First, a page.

If both LEDs light up, reconnect the cable 123 to fanout box 122. Then disconnect the other end of this cable section at terminal 131, and couple the port tester to connector 124 at this terminal. Repeat the test and continue at each end of the cable sections until you find the fault.
For more sophisticated checking, written instructions or on-line directions on system 100 itself can be provided.
FIG. 4 shows the circuitry 400 of the port tester. Terminators 410 provide an impedance match for connectors 220 in a conventional manner, so that the tester does not produce signal reflections back into the cable 123, FIG. 1. Twinaxial connectors 221 and 222 are tied together and coupled to a terminal 411 having a balun with the characteristic impedance of a twinaxial line. TTP connectors 225 and 226 are similarly coupled to each other and to a terminator having a balun selected for the impedance of this line; this terminator may also include a conventional low-pass filter.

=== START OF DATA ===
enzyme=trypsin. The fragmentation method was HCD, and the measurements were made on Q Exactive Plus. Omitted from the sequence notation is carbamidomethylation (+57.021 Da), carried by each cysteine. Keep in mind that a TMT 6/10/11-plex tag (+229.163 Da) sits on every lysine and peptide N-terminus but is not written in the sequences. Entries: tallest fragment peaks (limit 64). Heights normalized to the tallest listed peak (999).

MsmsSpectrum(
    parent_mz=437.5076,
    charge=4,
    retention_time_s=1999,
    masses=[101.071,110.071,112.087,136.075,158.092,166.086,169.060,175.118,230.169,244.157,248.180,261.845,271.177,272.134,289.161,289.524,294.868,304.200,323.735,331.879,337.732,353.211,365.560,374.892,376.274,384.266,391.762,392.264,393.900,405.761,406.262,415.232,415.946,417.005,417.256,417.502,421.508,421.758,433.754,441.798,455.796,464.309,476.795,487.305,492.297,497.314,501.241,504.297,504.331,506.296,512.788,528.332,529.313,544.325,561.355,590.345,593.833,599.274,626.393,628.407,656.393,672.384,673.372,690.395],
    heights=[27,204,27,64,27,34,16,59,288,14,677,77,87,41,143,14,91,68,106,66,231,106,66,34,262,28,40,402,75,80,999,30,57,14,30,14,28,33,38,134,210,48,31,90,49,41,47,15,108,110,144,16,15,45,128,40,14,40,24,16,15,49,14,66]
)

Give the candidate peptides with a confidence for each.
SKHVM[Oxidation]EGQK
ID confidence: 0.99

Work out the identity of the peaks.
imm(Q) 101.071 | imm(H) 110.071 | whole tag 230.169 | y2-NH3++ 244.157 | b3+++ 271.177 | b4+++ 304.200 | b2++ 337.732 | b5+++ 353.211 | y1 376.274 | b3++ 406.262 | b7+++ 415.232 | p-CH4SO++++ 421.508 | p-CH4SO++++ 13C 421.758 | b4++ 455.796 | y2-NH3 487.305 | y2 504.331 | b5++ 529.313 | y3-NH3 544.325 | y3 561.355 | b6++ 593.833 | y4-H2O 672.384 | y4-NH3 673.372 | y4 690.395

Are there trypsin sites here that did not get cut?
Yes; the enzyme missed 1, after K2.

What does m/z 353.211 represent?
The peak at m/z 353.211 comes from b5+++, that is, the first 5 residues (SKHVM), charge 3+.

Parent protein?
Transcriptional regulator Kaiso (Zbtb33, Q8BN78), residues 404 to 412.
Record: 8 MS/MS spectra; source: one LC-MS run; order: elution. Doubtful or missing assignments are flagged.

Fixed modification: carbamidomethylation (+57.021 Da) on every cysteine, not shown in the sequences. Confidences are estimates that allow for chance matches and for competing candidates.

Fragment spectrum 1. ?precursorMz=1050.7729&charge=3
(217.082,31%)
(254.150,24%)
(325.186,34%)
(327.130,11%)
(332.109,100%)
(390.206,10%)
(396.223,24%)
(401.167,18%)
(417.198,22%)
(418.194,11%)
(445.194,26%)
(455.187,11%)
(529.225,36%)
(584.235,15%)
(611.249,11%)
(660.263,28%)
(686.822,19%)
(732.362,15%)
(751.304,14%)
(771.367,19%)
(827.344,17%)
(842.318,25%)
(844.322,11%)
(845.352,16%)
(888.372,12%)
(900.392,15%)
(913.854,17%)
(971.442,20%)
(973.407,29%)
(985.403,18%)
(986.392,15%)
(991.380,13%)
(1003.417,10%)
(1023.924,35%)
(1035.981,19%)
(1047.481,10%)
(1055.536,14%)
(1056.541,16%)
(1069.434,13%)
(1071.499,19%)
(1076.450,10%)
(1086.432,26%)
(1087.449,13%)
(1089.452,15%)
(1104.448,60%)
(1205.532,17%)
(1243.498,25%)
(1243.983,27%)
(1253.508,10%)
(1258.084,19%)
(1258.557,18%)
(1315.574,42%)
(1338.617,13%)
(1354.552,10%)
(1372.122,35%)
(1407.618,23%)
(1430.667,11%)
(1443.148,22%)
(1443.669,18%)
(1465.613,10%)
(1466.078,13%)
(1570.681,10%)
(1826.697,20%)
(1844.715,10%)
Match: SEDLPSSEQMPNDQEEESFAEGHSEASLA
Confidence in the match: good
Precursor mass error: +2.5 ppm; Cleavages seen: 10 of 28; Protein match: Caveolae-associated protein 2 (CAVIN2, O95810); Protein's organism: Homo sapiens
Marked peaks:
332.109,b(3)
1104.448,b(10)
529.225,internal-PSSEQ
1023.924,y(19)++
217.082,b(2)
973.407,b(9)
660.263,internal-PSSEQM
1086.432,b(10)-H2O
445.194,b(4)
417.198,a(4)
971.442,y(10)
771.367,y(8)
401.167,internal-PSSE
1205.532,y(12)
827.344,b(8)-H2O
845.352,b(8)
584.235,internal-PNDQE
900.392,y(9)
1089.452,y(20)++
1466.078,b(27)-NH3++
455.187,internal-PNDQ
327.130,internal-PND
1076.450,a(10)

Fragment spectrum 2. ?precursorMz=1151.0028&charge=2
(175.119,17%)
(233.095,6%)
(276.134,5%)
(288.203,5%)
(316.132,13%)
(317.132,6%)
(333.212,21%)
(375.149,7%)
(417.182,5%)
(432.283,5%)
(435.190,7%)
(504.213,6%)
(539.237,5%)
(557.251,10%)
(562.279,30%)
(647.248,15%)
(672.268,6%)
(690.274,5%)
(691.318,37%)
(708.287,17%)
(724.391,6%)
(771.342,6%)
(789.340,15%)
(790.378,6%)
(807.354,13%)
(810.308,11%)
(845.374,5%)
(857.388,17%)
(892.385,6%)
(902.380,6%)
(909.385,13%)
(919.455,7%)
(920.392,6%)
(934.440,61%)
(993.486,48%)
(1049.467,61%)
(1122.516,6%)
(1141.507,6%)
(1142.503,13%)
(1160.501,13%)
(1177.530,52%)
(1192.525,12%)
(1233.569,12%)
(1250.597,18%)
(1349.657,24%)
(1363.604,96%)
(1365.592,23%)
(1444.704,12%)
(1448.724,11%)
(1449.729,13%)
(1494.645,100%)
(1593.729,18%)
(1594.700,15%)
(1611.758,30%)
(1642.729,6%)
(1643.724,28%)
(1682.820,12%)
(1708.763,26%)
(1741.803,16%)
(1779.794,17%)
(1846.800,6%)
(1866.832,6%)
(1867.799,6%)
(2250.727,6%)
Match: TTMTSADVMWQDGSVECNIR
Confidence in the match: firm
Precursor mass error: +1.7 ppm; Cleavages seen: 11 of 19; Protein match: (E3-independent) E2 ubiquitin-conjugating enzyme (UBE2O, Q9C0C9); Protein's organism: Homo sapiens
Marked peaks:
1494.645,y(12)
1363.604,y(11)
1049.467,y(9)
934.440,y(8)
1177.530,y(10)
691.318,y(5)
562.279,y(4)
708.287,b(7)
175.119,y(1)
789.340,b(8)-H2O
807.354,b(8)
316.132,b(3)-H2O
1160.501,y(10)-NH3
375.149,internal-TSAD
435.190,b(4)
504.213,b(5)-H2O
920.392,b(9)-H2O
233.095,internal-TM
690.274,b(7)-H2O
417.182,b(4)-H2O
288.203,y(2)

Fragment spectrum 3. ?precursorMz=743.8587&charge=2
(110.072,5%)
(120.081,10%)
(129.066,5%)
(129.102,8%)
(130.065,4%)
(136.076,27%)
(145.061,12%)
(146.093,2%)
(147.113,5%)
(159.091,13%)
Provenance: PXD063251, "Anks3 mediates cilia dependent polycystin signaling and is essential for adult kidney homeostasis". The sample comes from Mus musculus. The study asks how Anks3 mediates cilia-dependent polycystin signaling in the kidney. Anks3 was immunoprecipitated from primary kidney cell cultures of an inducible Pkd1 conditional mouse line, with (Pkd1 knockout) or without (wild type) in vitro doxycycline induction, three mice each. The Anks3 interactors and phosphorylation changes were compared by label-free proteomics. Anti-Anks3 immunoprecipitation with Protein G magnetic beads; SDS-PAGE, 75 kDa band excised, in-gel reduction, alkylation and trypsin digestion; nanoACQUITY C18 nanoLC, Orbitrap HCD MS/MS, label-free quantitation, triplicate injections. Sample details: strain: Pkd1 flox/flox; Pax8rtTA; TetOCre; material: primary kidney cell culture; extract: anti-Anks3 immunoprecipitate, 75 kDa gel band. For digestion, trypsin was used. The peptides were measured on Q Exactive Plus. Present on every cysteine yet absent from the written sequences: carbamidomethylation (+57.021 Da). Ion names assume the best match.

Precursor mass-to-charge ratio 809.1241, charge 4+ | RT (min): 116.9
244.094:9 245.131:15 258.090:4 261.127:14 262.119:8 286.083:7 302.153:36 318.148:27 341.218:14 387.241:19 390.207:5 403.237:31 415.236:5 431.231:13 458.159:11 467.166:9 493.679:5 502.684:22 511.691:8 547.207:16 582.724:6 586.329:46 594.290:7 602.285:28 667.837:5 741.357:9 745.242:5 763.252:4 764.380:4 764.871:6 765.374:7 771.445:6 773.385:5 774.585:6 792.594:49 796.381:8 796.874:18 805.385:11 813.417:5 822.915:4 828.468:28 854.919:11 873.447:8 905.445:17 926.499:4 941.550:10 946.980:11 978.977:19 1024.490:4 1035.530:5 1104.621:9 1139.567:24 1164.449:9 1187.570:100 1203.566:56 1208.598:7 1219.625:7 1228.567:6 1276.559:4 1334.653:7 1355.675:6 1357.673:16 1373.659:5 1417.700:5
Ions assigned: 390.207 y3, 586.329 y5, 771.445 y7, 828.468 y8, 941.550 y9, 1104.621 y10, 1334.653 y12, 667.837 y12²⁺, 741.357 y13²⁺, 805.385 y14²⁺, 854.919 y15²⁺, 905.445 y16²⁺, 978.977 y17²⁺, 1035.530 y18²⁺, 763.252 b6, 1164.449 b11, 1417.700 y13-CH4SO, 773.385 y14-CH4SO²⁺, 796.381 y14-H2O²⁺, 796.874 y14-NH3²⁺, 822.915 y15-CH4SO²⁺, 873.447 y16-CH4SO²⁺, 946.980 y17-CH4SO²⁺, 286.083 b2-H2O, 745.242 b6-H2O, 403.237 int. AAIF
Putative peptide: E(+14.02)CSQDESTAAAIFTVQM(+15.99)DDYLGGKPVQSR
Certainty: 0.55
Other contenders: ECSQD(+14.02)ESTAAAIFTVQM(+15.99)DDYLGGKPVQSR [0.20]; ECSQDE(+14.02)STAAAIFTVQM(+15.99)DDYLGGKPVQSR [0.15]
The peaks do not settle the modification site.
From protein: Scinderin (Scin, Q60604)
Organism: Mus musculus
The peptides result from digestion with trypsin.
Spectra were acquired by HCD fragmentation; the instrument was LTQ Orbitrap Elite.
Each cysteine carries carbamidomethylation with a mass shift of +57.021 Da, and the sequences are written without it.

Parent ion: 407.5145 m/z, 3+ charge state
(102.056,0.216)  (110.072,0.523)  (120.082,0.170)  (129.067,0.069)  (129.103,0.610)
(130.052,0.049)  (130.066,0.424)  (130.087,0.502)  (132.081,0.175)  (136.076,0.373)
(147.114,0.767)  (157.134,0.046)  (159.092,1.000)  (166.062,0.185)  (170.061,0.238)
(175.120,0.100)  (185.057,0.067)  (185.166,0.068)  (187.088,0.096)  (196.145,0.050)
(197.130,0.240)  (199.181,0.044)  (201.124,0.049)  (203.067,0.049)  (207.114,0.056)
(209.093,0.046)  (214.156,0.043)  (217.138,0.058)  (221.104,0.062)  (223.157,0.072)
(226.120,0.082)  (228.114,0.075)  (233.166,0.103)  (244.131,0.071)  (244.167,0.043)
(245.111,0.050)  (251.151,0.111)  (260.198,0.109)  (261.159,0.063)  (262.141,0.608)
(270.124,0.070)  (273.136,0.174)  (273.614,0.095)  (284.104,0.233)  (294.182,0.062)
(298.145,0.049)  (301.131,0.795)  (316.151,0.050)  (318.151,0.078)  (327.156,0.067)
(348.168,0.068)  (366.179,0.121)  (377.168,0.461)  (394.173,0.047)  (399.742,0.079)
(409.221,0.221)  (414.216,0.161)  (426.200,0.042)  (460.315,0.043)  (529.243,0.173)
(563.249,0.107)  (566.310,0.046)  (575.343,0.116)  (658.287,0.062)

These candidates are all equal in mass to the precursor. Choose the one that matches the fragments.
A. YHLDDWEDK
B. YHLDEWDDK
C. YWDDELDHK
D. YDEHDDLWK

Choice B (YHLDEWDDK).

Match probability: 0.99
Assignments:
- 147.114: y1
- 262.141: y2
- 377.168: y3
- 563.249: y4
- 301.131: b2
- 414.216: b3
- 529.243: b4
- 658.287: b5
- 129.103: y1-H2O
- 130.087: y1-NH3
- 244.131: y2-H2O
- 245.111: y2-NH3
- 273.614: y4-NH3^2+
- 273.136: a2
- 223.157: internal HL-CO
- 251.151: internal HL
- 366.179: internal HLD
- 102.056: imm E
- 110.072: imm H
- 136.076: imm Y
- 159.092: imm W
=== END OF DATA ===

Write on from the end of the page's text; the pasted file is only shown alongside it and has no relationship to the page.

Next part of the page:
Receiver circuits 420 convert the raw signals from connectors 220 into clean data-signal inputs 421 and 422 having the proper voltages and shapes for the subsequent digital circuits. This is done in a conventional manner identical to that which would be appropriate for receiving the signals in a workstation terminal such as 131, FIG. 1. Receiver 423 converts the twinaxial voltage from connector 221 or 222 to a 0/+5 volt logic signal. It also contains a standard threshold function for shaping the distorted input signal into logic pulses having fast transition times. Receiver 424 performs the same operations for converting the degraded TTP input signals from connector 225 or 226 into 0/+5 volt logic signals.